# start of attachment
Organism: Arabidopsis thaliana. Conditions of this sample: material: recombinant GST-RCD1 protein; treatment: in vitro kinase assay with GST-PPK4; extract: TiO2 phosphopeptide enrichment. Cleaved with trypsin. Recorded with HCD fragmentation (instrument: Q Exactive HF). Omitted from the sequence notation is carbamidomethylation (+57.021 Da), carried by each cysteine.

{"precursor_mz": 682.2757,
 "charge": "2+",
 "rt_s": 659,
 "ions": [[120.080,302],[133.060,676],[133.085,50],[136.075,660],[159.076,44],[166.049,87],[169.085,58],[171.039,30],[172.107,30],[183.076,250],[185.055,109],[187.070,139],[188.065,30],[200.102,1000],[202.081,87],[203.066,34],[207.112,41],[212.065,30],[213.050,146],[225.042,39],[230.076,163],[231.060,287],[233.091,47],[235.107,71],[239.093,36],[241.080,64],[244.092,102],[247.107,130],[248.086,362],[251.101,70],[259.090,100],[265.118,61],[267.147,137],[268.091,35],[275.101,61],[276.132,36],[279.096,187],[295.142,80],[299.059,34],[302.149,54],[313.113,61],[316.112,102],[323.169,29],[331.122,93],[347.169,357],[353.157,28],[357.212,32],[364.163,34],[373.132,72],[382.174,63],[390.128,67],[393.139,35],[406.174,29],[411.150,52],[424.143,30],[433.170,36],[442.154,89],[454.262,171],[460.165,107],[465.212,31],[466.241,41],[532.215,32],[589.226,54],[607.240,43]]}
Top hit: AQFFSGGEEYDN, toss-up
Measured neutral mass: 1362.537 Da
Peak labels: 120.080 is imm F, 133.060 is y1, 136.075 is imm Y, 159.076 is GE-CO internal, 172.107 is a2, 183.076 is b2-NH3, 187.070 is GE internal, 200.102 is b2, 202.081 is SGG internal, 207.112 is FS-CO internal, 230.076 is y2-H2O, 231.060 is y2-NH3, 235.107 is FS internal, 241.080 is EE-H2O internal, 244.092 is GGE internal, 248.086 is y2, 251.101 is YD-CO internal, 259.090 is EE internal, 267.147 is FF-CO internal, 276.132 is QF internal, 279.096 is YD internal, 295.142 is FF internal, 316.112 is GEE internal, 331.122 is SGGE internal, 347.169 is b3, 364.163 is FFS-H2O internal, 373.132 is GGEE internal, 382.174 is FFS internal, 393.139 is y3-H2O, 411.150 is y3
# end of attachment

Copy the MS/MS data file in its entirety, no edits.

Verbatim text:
Organism: Arabidopsis thaliana. Conditions of this sample: material: recombinant GST-RCD1 protein; treatment: in vitro kinase assay with GST-PPK4; extract: TiO2 phosphopeptide enrichment. Cleaved with trypsin. Recorded with HCD fragmentation (instrument: Q Exactive HF). Omitted from the sequence notation is carbamidomethylation (+57.021 Da), carried by each cysteine.

{"precursor_mz": 682.2757,
 "charge": "2+",
 "rt_s": 659,
 "ions": [[120.080,302],[133.060,676],[133.085,50],[136.075,660],[159.076,44],[166.049,87],[169.085,58],[171.039,30],[172.107,30],[183.076,250],[185.055,109],[187.070,139],[188.065,30],[200.102,1000],[202.081,87],[203.066,34],[207.112,41],[212.065,30],[213.050,146],[225.042,39],[230.076,163],[231.060,287],[233.091,47],[235.107,71],[239.093,36],[241.080,64],[244.092,102],[247.107,130],[248.086,362],[251.101,70],[259.090,100],[265.118,61],[267.147,137],[268.091,35],[275.101,61],[276.132,36],[279.096,187],[295.142,80],[299.059,34],[302.149,54],[313.113,61],[316.112,102],[323.169,29],[331.122,93],[347.169,357],[353.157,28],[357.212,32],[364.163,34],[373.132,72],[382.174,63],[390.128,67],[393.139,35],[406.174,29],[411.150,52],[424.143,30],[433.170,36],[442.154,89],[454.262,171],[460.165,107],[465.212,31],[466.241,41],[532.215,32],[589.226,54],[607.240,43]]}
Top hit: AQFFSGGEEYDN, toss-up
Measured neutral mass: 1362.537 Da
Peak labels: 120.080 is imm F, 133.060 is y1, 136.075 is imm Y, 159.076 is GE-CO internal, 172.107 is a2, 183.076 is b2-NH3, 187.070 is GE internal, 200.102 is b2, 202.081 is SGG internal, 207.112 is FS-CO internal, 230.076 is y2-H2O, 231.060 is y2-NH3, 235.107 is FS internal, 241.080 is EE-H2O internal, 244.092 is GGE internal, 248.086 is y2, 251.101 is YD-CO internal, 259.090 is EE internal, 267.147 is FF-CO internal, 276.132 is QF internal, 279.096 is YD internal, 295.142 is FF internal, 316.112 is GEE internal, 331.122 is SGGE internal, 347.169 is b3, 364.163 is FFS-H2O internal, 373.132 is GGEE internal, 382.174 is FFS internal, 393.139 is y3-H2O, 411.150 is y3